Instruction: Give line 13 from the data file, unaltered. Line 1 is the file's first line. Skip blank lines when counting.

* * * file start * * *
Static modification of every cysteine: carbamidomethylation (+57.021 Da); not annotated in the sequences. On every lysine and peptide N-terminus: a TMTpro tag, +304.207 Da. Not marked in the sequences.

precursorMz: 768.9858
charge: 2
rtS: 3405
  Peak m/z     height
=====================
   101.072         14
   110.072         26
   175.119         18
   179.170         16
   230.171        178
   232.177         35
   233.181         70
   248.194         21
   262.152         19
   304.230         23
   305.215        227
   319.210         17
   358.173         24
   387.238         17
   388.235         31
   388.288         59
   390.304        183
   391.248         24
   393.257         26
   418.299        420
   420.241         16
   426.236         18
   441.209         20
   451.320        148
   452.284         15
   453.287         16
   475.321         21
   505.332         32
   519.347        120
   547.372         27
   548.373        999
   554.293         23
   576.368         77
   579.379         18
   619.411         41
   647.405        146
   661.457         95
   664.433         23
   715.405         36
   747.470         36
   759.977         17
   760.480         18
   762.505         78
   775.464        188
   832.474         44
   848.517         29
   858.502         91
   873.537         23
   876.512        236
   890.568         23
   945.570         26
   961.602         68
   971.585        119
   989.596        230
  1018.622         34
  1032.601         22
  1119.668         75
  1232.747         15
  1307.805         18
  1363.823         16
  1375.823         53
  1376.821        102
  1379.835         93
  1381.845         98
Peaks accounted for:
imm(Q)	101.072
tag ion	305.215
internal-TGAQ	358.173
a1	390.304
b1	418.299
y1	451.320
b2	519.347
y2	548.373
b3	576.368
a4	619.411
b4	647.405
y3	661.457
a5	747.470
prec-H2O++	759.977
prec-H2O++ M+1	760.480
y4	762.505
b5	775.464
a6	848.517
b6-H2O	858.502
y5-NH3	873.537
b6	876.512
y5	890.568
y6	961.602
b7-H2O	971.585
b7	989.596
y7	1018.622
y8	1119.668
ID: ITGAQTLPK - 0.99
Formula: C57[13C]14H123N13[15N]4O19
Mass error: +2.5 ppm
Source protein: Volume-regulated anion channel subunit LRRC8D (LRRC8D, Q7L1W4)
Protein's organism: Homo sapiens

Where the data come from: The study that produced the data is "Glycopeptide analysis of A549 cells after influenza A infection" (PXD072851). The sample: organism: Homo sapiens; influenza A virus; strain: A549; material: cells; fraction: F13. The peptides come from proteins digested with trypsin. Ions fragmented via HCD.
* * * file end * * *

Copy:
   233.181         70